A new study by researchers at the University of Southern California found that bots are influencing the US election discussions on Twitter. On more than 240 million election-related tweets, the co-authors identified thousands of automated accounts that had tweets about President Donald Trump, his Democratic opponent, former Vice President Joe Biden, and both campaigns. Most of the bots promoted right-wing political conspiracies like QAnon and politically biased narratives about the origins and treatments of the novel coronavirus. And while it is believed that the bots were responsible for a few million of the tweets, the researchers found that they potentially reached hundreds of thousands of users on Twitter.

The results seem to confirm the fears of some social media pundits who have voiced concerns that bots themselves will dodge elaborate filters to amplify misleading information, disrupt voting efforts, and create confusion after the elections. The role that bots play in spreading false and misleading information is well known. Research by Indiana University scientists found that over a 10-month period between 2016 and 2017, bots addressed influential users through responses and mentions to reveal untrue stories before going viral. During the 2017 Catalan independence referendum in Spain, bots generated and promoted violent content aimed at users demanding independence.

The University of Southern California study, published Wednesday by the online journal First Monday, focused on election-related tweets from June 20 to September 9, 2020 and other data from Twitter during that period. During their analysis, the co-authors identified significant differences between bots and humans, as well as the type of voting content they tweet and retweet on the platform. In addition, they examined the political leanings of real human users, popular hashtags and tweets that included stories or other content from partisans and traditional news media.

Bots almost exclusively retweeted original posts on Twitter by human users, according to the report’s co-authors. In return, many people retweeted the bots’ messages that matched their political leanings. Right-wing accounts outperformed their left-wing counterparts by 4 to 1 for bots and 2 to 1 for humans. Meanwhile, users who shared or retweeted messages from right-wing media platforms were almost twelve times more likely to be conspiracies than users promoting left-wing content (25%) compared to 2%). Only 4% of bots retweeted messages from left-wing and centrist media like the Washington Post, New York Times, Los Angeles Times, ABC News, BBC, CNN, and others, while about 20% of users shared content from right-wing media like Breitbart, OANN and Infowars were probably bots.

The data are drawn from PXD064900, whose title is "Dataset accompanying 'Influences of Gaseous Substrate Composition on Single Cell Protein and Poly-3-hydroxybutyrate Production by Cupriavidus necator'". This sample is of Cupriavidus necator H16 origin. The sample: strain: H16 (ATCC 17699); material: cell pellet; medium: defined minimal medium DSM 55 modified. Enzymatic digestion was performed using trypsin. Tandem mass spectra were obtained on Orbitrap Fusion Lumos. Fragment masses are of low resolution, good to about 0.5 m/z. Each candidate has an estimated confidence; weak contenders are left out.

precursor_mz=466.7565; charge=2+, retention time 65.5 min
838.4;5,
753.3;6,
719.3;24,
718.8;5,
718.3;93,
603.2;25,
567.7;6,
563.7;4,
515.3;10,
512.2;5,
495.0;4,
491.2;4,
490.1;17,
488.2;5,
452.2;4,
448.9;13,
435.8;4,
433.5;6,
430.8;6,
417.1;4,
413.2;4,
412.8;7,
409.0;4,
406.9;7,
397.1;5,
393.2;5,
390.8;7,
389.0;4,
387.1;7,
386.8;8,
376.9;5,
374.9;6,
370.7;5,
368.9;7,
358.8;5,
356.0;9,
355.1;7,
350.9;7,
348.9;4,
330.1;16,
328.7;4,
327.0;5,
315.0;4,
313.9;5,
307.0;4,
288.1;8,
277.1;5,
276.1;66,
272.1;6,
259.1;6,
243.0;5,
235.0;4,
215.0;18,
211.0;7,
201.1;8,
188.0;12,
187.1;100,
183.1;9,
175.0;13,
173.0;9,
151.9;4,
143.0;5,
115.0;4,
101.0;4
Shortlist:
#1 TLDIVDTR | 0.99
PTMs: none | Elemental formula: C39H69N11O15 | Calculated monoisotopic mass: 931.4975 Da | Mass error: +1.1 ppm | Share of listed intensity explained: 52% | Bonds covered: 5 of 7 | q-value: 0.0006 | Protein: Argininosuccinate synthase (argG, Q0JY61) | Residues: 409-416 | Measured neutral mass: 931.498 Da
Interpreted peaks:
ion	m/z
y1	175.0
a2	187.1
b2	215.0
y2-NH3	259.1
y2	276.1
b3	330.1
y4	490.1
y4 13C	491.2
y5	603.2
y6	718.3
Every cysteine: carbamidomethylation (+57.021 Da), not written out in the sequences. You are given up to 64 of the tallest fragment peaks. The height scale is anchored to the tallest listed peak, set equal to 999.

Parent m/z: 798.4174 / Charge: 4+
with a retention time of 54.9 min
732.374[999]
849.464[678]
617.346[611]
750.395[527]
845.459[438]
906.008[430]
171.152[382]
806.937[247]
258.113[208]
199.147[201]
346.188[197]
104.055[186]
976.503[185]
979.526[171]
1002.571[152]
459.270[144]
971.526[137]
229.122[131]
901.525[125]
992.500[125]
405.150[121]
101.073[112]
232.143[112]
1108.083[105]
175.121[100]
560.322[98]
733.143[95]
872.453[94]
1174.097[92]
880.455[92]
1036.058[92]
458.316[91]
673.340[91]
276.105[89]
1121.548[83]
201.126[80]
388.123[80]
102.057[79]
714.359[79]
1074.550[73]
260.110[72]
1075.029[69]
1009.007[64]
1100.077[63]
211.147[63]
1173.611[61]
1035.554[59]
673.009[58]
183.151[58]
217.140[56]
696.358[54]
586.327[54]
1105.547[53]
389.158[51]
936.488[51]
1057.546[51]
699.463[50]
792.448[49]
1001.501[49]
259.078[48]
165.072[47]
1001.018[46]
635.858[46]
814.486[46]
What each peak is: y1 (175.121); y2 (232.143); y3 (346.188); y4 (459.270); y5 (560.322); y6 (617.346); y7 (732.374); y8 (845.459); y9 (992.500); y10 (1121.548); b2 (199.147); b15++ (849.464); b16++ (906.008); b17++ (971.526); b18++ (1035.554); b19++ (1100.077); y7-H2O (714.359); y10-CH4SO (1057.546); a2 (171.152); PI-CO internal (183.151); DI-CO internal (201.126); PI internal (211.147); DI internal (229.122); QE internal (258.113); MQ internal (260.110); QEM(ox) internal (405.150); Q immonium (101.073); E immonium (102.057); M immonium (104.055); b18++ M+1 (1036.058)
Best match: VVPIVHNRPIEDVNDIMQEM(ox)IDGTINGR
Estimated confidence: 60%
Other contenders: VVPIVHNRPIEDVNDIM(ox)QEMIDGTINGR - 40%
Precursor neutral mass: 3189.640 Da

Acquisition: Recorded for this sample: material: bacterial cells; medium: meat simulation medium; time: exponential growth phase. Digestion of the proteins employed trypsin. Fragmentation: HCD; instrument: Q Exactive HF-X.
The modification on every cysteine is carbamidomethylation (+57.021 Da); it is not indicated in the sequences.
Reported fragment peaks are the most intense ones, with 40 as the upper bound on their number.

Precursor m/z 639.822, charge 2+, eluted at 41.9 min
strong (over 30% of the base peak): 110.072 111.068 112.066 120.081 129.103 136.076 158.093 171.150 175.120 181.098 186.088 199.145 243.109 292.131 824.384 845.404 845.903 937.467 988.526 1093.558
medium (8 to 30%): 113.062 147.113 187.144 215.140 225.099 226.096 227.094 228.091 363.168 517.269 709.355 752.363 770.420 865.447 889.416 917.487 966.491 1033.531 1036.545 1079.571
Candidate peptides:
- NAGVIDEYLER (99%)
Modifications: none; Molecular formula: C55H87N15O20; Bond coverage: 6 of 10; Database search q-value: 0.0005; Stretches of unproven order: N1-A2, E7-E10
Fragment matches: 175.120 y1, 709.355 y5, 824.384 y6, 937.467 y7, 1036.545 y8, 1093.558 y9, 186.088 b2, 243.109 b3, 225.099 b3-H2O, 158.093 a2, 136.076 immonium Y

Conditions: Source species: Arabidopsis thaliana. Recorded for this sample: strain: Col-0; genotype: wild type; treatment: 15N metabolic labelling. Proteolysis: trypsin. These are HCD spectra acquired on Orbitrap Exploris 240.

One of the conspiracy theories the researchers tweeted was “pizzagate,” a debunked claim linking Democratic Party officials and US restaurants to child trafficking. Approximately 13% of all users exchanging conspiracy reports were suspected bots, including several from Ghana and Nigeria, who launched information campaigns to educate left-wing users about the Black Lives Matter movement. Saudi Arabia and Turkey also had high levels of engagement with right-wing users, while Russia and China mainly targeted left-wing fringe and conservative groups.

Twitter previously denied the notion that third-party services could accurately detect bot activity without access to its internal records. However, the findings by Ferrara and colleagues are in line with other research into bot activity on the platform so far. A Carnegie Mellon team found that bots can account for up to 60% of the accounts discussing COVID-19 on Twitter, advocating false medical advice, conspiracy theories about the virus, and efforts to end bans. And Bot Sentinel, who is tracking bot activity on social networks, watched new reports of disinformation campaigns on Black Lives Matter in early July, including false claims that billionaire George Soros was funding the protests and that George Floyd’s murder was a hoax.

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